Hagerty’s Editor-at-Large Sam Smith takes a look at the Fox-body Ford Mustang and offers a general overview of the highly affordable but highly variable third-generation pony car. With an easy-to-modify structure, Sam not only covers the pluses and minuses of the Mustang’s massive aftermarket, but also the nuances of owning, buying, and maintaining this iconic classic.
A new Mustang GT hit the ground galloping in 1982 and Ford shouted its return with the slogan: “The Boss is Back!” Hitching the Boss legend to this new pony made good marketing sense, but the Fox was no retro-themed throwback. It would go on to inspire a new generation of enthusiasts and launch dedicated magazines and websites, as well as become a darling of the aftermarket.
Old-school, American rear-drive performance mounted a comeback in the 1980s, ushered in by cars like the Buick Grand National, the Chevrolet Monte Carlos SS, and the Camaro IROC-Z. But, when new, these vehicles were priced out of reach of many young people on entry-level salaries. Also, the GM contingent offered manual transmissions only as exceptions rather than the rule.
Not so the 5.0. Ford priced the Mustang GT affordably and, beginning in 1983, offered a real-deal Borg-Warner T-5 fives-peed manual transmission. For ’86, Ford dumped the Holley carburetor and made multiport fuel injection plus a roller camshaft standard—exotic parts for a low-dollar production car back then.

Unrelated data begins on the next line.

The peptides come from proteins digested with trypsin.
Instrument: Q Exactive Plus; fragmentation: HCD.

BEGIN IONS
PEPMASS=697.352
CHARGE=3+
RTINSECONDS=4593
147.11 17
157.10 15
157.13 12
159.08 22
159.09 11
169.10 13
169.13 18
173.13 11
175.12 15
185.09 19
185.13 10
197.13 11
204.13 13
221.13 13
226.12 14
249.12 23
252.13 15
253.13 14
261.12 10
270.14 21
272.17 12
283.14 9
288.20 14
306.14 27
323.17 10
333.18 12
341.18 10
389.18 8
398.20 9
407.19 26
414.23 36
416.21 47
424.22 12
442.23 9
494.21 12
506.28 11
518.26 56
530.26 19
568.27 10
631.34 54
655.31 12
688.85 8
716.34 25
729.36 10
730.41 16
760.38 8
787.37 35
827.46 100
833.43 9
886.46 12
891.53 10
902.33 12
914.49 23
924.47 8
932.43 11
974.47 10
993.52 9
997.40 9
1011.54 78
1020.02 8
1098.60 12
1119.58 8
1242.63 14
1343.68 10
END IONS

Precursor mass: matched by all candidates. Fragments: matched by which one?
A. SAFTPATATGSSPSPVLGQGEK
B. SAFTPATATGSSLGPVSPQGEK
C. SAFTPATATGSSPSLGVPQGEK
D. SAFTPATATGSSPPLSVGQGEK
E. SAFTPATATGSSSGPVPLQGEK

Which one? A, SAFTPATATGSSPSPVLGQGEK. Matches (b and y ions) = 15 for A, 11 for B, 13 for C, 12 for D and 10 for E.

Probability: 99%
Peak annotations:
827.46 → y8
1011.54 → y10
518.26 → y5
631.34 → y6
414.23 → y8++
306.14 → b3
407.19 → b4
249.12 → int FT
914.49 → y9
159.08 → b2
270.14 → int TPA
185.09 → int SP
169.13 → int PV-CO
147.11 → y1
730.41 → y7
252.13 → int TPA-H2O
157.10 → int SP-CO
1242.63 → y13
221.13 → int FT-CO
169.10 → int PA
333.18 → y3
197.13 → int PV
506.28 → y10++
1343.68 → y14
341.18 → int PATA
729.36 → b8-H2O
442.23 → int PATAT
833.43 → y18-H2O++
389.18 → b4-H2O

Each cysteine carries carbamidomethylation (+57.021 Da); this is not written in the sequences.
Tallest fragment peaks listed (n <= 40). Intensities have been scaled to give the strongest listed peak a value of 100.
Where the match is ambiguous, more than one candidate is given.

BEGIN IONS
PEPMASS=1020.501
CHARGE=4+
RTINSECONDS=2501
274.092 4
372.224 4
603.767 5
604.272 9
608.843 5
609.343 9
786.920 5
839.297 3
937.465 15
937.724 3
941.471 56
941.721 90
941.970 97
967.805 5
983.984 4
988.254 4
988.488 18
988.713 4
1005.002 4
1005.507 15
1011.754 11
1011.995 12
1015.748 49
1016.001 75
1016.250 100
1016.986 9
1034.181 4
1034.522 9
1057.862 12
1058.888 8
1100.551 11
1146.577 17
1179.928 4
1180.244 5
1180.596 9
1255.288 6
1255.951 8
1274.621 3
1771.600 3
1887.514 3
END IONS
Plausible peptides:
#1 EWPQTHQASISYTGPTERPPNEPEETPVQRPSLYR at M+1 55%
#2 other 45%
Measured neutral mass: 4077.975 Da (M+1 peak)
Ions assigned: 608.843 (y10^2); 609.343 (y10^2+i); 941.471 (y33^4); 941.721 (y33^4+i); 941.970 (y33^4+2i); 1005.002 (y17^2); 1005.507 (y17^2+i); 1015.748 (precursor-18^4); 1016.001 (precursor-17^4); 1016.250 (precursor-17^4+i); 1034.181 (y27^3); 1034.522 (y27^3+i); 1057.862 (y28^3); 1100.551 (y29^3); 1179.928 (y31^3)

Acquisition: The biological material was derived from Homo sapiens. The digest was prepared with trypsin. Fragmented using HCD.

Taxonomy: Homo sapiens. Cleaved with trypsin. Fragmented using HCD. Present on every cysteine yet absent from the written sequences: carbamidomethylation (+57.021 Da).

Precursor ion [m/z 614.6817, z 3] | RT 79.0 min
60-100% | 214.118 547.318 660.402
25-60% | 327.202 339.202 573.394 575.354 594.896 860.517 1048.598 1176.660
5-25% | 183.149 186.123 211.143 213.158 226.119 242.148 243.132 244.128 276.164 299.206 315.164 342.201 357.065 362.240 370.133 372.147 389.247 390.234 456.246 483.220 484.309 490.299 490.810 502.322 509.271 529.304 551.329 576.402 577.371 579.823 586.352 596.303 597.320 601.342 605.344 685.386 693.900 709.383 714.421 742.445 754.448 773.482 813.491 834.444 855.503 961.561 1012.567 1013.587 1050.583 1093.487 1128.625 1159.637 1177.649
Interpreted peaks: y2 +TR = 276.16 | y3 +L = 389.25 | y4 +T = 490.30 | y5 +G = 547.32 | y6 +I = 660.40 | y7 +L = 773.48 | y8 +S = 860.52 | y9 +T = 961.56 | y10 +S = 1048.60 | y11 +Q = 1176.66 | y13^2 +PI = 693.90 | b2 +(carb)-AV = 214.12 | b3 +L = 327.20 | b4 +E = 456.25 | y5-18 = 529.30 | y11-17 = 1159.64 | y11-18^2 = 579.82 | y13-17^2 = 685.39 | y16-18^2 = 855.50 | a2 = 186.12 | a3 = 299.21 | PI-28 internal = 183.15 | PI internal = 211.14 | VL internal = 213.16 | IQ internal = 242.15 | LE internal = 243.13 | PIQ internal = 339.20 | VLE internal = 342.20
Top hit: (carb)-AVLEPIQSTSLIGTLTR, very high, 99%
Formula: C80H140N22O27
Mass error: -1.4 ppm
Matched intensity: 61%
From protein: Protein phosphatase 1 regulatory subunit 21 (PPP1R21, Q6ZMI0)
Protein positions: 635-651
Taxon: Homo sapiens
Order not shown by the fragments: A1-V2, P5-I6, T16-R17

While Chevrolet charged a premium for all the good stuff, Ford lowered the price by offering the el-cheapo LX with a 5.0 powertrain. Not only was it less expensive, but the notch-window body style, exclusive to the LX line, was lighter than the hatchback/convertible GT.
Despite the critical drubbing it now receives from the collector community, Ford sold more than 1 million Mustang IIs over its five-year run during largely awful economic times. It would be easy to screw up that kind of sales record, so any new Mustang had a hard act to follow. Luckily, Ford developed a winner that lasted a decade and a half with relatively minor alterations with bones that lived under Mustangs clear into 2004.